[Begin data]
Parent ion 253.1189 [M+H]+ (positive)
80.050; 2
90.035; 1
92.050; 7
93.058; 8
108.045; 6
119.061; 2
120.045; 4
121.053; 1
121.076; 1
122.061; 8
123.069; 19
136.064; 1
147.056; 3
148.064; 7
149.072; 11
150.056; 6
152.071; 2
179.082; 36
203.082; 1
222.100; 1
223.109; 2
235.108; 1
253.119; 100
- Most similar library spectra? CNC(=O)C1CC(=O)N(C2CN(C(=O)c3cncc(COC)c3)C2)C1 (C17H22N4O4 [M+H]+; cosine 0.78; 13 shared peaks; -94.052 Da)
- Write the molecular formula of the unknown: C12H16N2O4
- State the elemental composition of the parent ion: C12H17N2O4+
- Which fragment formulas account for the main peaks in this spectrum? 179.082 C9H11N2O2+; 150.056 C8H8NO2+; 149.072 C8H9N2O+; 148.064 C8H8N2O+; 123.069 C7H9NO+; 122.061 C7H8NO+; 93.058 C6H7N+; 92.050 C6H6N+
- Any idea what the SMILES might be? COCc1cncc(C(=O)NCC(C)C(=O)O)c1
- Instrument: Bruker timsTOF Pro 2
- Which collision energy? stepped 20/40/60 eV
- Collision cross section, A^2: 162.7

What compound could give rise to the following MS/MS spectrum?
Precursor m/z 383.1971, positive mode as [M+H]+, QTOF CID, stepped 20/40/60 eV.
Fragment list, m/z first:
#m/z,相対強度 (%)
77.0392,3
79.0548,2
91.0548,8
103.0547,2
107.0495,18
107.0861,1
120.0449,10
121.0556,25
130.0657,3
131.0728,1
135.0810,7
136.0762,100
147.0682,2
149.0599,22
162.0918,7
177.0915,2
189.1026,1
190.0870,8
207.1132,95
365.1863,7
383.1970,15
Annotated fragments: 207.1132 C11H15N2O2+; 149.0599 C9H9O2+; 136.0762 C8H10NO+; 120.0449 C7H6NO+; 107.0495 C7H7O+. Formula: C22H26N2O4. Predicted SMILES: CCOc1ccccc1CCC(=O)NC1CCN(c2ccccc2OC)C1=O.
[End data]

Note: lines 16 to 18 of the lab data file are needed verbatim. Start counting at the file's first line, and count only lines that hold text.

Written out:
149.072; 11
150.056; 6
152.071; 2